I’ve been wanting to make an Edwardian hand-embroidered eyelet lace camisole from scratch for a long time and now I’ve finally made one! Yay! 😀 I embroidered the camisole by hand, carefully cut along the embroidered scallops and then hand sewed the side seams together with Edwardian hemmed fell seams.
Eyelet lace – aka broderie anglaise – is a historical cutwork and whitework embroidery. Broderie anglaise looks beautiful, isn’t too difficult to make but takes ages to embroider! 😉 That’s why it took me a few years to finally finish my hand-embroidered Edwardian eyelet lace camisole! Continue reading Hand-Embroidered Edwardian Eyelet Lace Camisole→
Inspired by antique Edwardian shirtwaists, I made an early Edwardian shirtwaist with wide tucks, cotton bobbin lace inserts, tucked bishop sleeves, pouter pigeon front, a hidden button closure and tapering tucks at the back to emphasize the waist. And as usual, I used a combination of hand and machine sewing – on my old treadle sewing machine – which is typical of the Edwardian era. Continue reading Edwardian Shirtwaist Blouse With Tucks & Lace Inserts→
First of all, I don’t wear corsets regularly in my everyday life. But a while ago I wore historical corsets everyday as an experiment because I wanted to find out how it would feel. And also to learn more about the pros and cons of wearing a corset on a daily basis. This is just my personal opinion, no universal pros and cons of everyday corset wearing! 😉 Continue reading 7 Things I Like And Don’t Like About Wearing A Corset→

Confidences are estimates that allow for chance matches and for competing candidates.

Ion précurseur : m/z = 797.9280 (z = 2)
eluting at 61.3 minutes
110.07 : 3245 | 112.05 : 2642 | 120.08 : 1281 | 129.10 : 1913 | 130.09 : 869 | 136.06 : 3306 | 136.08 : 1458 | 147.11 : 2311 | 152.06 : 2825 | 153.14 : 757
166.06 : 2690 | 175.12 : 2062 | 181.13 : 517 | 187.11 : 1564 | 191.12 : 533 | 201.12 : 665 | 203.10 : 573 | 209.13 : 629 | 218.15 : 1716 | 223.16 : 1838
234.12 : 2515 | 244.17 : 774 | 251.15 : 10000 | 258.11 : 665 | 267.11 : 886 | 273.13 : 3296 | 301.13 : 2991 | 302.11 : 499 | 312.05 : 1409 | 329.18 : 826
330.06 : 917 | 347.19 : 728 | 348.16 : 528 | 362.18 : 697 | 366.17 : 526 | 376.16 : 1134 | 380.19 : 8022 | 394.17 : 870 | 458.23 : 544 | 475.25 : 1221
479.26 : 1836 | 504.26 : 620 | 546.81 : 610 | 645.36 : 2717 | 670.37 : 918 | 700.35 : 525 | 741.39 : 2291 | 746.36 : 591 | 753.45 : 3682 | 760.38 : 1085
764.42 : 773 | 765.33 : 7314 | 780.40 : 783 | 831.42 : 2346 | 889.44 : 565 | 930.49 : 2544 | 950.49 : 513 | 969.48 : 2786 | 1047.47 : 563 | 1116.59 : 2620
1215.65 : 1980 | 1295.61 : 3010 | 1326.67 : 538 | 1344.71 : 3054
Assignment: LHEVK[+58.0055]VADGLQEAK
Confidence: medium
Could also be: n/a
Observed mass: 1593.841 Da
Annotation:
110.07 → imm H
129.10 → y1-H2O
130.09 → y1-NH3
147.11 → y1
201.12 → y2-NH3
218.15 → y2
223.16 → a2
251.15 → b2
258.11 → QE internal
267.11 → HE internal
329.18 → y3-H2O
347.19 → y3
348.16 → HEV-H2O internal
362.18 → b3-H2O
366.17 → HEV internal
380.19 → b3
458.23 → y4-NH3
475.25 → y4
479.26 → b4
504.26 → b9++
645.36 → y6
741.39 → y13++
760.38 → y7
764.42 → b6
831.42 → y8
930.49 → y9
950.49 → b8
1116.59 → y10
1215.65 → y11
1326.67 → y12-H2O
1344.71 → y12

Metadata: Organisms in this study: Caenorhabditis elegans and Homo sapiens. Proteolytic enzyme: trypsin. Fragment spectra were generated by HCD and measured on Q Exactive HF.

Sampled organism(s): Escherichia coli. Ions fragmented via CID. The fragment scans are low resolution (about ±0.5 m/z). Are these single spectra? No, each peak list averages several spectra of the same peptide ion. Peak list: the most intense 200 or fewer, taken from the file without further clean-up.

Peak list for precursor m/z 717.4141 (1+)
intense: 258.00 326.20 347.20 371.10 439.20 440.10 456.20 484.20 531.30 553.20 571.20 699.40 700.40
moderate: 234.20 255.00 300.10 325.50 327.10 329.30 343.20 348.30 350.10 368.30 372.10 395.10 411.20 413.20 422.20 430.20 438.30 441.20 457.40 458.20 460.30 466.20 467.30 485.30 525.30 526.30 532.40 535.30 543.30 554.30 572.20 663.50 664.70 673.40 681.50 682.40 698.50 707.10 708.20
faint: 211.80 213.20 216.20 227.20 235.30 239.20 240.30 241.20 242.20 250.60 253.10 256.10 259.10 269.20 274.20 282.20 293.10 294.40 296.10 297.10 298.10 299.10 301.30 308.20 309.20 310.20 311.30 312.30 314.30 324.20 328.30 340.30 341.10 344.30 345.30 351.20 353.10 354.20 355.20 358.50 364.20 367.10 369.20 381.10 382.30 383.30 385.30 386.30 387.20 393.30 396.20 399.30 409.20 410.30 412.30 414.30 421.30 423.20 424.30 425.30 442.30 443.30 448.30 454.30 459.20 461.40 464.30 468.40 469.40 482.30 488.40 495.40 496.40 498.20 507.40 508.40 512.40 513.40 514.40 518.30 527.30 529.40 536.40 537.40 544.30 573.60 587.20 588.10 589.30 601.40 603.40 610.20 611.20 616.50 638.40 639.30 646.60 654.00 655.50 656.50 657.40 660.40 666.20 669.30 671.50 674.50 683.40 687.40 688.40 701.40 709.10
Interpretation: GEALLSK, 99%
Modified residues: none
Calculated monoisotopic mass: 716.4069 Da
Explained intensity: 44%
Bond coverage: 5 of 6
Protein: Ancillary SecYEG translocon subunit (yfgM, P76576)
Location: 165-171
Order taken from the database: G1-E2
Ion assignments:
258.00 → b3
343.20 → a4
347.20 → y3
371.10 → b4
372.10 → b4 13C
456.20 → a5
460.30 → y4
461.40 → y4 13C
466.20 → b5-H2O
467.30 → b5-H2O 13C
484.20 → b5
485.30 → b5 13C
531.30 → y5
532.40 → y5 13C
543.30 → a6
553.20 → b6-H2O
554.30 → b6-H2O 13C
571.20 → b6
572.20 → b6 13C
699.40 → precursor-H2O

The Edwardian era is my favorite historical era at the moment 😀 and also the era I know the most about. I try to make all my Edwardian clothes as historically accurate as possible using Edwardian sewing techniques. So I thought I’d write a list about popular Edwardian sewing details and why they were used. I’ll update the post from time to time when I find new Edwardian sewing techniques – so stay tuned! Continue reading 9 Edwardian Sewing Details + Why They Were Used→
After making an Edwardian cotton wash dress a couple of years ago, I now made another Edwardian cotton dress. 😀 It’s an early Edwardian dress with a separate bodice & skirt, tucks at the front and pintucks at the back of the bodice, wide bishop sleeves and a tulip skirt with a wide hem circumference and a ruffle at the bottom. As always I used a self-drafted pattern based on antique Edwardian sewing patterns and made the dress as historically accurate as possible. Continue reading Edwardian Blue Polka Dot Cotton Dress→